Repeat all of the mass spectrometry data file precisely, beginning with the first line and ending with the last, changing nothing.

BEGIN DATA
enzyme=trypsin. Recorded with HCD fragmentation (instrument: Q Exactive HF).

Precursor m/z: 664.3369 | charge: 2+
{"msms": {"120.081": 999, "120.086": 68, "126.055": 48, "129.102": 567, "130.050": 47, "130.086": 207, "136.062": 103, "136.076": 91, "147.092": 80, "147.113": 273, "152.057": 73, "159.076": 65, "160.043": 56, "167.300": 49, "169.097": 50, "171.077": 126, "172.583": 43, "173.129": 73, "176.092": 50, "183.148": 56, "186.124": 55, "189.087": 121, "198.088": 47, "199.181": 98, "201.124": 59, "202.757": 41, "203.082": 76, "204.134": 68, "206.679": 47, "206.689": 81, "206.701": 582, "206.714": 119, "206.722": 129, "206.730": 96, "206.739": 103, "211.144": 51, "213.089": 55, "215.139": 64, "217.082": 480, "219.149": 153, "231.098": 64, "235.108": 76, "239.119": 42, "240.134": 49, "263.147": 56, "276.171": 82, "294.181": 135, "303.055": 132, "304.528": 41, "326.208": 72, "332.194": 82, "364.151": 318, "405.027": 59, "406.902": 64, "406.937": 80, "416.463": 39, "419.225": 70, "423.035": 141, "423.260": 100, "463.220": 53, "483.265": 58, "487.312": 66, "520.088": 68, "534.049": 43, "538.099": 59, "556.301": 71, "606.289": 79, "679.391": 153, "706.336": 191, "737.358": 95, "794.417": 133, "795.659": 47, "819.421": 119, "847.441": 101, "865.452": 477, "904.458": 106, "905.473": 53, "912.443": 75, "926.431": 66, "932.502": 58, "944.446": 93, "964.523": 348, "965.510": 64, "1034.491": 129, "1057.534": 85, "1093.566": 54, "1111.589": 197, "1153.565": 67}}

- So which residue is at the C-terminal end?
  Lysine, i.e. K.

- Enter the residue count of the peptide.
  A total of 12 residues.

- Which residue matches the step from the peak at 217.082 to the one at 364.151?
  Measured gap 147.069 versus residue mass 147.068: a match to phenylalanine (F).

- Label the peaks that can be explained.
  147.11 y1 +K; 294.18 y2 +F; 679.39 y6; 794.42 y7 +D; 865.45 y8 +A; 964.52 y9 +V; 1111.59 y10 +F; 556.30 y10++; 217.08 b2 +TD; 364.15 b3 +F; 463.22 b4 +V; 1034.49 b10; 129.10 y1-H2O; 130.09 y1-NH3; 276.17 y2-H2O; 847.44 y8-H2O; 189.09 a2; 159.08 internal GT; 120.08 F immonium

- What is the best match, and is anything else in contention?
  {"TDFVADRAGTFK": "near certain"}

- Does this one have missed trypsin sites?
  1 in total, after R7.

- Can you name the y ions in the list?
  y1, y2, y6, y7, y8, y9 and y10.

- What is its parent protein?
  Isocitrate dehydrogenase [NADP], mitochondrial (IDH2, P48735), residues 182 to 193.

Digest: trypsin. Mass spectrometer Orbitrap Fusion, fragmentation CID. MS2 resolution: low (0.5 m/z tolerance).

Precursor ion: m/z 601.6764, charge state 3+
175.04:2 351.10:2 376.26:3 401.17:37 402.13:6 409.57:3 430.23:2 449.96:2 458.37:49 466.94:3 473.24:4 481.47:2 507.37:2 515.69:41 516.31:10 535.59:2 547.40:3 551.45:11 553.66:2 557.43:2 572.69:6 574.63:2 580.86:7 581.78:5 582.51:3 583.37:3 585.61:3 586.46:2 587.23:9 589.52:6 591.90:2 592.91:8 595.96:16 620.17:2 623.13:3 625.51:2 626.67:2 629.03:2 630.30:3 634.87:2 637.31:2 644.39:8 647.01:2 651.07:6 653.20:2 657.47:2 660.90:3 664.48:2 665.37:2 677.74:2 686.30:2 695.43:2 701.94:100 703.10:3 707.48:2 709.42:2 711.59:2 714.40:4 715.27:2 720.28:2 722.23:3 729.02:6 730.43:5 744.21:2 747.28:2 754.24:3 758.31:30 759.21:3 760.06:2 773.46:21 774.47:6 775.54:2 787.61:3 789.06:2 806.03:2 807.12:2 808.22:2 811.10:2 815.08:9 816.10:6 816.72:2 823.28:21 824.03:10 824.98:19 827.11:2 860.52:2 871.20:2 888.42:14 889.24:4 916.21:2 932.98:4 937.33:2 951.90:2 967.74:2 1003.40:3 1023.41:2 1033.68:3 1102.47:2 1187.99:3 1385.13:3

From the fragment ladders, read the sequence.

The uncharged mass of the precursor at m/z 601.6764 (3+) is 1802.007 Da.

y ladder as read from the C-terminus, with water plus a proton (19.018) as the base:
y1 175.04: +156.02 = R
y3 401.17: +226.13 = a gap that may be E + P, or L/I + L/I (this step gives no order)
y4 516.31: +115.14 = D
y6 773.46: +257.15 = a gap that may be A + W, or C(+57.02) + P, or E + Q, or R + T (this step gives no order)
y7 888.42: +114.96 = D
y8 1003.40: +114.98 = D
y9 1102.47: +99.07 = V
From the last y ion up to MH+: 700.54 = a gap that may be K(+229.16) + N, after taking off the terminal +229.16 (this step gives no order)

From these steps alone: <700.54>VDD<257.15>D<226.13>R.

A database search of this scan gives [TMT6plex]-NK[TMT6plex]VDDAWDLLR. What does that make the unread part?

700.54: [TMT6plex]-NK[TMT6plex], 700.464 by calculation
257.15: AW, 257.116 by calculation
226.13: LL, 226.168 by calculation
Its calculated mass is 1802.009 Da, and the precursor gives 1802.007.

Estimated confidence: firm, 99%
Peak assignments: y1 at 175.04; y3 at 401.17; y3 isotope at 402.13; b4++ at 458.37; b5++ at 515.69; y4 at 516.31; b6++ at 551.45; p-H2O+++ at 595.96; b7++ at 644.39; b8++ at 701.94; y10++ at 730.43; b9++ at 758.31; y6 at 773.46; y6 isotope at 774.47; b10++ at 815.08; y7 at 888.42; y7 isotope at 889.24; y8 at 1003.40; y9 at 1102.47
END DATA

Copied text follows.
enzyme=trypsin. Recorded with HCD fragmentation (instrument: Q Exactive HF).

Precursor m/z: 664.3369 | charge: 2+
{"msms": {"120.081": 999, "120.086": 68, "126.055": 48, "129.102": 567, "130.050": 47, "130.086": 207, "136.062": 103, "136.076": 91, "147.092": 80, "147.113": 273, "152.057": 73, "159.076": 65, "160.043": 56, "167.300": 49, "169.097": 50, "171.077": 126, "172.583": 43, "173.129": 73, "176.092": 50, "183.148": 56, "186.124": 55, "189.087": 121, "198.088": 47, "199.181": 98, "201.124": 59, "202.757": 41, "203.082": 76, "204.134": 68, "206.679": 47, "206.689": 81, "206.701": 582, "206.714": 119, "206.722": 129, "206.730": 96, "206.739": 103, "211.144": 51, "213.089": 55, "215.139": 64, "217.082": 480, "219.149": 153, "231.098": 64, "235.108": 76, "239.119": 42, "240.134": 49, "263.147": 56, "276.171": 82, "294.181": 135, "303.055": 132, "304.528": 41, "326.208": 72, "332.194": 82, "364.151": 318, "405.027": 59, "406.902": 64, "406.937": 80, "416.463": 39, "419.225": 70, "423.035": 141, "423.260": 100, "463.220": 53, "483.265": 58, "487.312": 66, "520.088": 68, "534.049": 43, "538.099": 59, "556.301": 71, "606.289": 79, "679.391": 153, "706.336": 191, "737.358": 95, "794.417": 133, "795.659": 47, "819.421": 119, "847.441": 101, "865.452": 477, "904.458": 106, "905.473": 53, "912.443": 75, "926.431": 66, "932.502": 58, "944.446": 93, "964.523": 348, "965.510": 64, "1034.491": 129, "1057.534": 85, "1093.566": 54, "1111.589": 197, "1153.565": 67}}

- So which residue is at the C-terminal end?
  Lysine, i.e. K.

- Enter the residue count of the peptide.
  A total of 12 residues.

- Which residue matches the step from the peak at 217.082 to the one at 364.151?
  Measured gap 147.069 versus residue mass 147.068: a match to phenylalanine (F).

- Label the peaks that can be explained.
  147.11 y1 +K; 294.18 y2 +F; 679.39 y6; 794.42 y7 +D; 865.45 y8 +A; 964.52 y9 +V; 1111.59 y10 +F; 556.30 y10++; 217.08 b2 +TD; 364.15 b3 +F; 463.22 b4 +V; 1034.49 b10; 129.10 y1-H2O; 130.09 y1-NH3; 276.17 y2-H2O; 847.44 y8-H2O; 189.09 a2; 159.08 internal GT; 120.08 F immonium

- What is the best match, and is anything else in contention?
  {"TDFVADRAGTFK": "near certain"}

- Does this one have missed trypsin sites?
  1 in total, after R7.

- Can you name the y ions in the list?
  y1, y2, y6, y7, y8, y9 and y10.

- What is its parent protein?
  Isocitrate dehydrogenase [NADP], mitochondrial (IDH2, P48735), residues 182 to 193.

Digest: trypsin. Mass spectrometer Orbitrap Fusion, fragmentation CID. MS2 resolution: low (0.5 m/z tolerance).

Precursor ion: m/z 601.6764, charge state 3+
175.04:2 351.10:2 376.26:3 401.17:37 402.13:6 409.57:3 430.23:2 449.96:2 458.37:49 466.94:3 473.24:4 481.47:2 507.37:2 515.69:41 516.31:10 535.59:2 547.40:3 551.45:11 553.66:2 557.43:2 572.69:6 574.63:2 580.86:7 581.78:5 582.51:3 583.37:3 585.61:3 586.46:2 587.23:9 589.52:6 591.90:2 592.91:8 595.96:16 620.17:2 623.13:3 625.51:2 626.67:2 629.03:2 630.30:3 634.87:2 637.31:2 644.39:8 647.01:2 651.07:6 653.20:2 657.47:2 660.90:3 664.48:2 665.37:2 677.74:2 686.30:2 695.43:2 701.94:100 703.10:3 707.48:2 709.42:2 711.59:2 714.40:4 715.27:2 720.28:2 722.23:3 729.02:6 730.43:5 744.21:2 747.28:2 754.24:3 758.31:30 759.21:3 760.06:2 773.46:21 774.47:6 775.54:2 787.61:3 789.06:2 806.03:2 807.12:2 808.22:2 811.10:2 815.08:9 816.10:6 816.72:2 823.28:21 824.03:10 824.98:19 827.11:2 860.52:2 871.20:2 888.42:14 889.24:4 916.21:2 932.98:4 937.33:2 951.90:2 967.74:2 1003.40:3 1023.41:2 1033.68:3 1102.47:2 1187.99:3 1385.13:3

From the fragment ladders, read the sequence.

The uncharged mass of the precursor at m/z 601.6764 (3+) is 1802.007 Da.

y ladder as read from the C-terminus, with water plus a proton (19.018) as the base:
y1 175.04: +156.02 = R
y3 401.17: +226.13 = a gap that may be E + P, or L/I + L/I (this step gives no order)
y4 516.31: +115.14 = D
y6 773.46: +257.15 = a gap that may be A + W, or C(+57.02) + P, or E + Q, or R + T (this step gives no order)
y7 888.42: +114.96 = D
y8 1003.40: +114.98 = D
y9 1102.47: +99.07 = V
From the last y ion up to MH+: 700.54 = a gap that may be K(+229.16) + N, after taking off the terminal +229.16 (this step gives no order)

From these steps alone: <700.54>VDD<257.15>D<226.13>R.

A database search of this scan gives [TMT6plex]-NK[TMT6plex]VDDAWDLLR. What does that make the unread part?

700.54: [TMT6plex]-NK[TMT6plex], 700.464 by calculation
257.15: AW, 257.116 by calculation
226.13: LL, 226.168 by calculation
Its calculated mass is 1802.009 Da, and the precursor gives 1802.007.

Estimated confidence: firm, 99%
Peak assignments: y1 at 175.04; y3 at 401.17; y3 isotope at 402.13; b4++ at 458.37; b5++ at 515.69; y4 at 516.31; b6++ at 551.45; p-H2O+++ at 595.96; b7++ at 644.39; b8++ at 701.94; y10++ at 730.43; b9++ at 758.31; y6 at 773.46; y6 isotope at 774.47; b10++ at 815.08; y7 at 888.42; y7 isotope at 889.24; y8 at 1003.40; y9 at 1102.47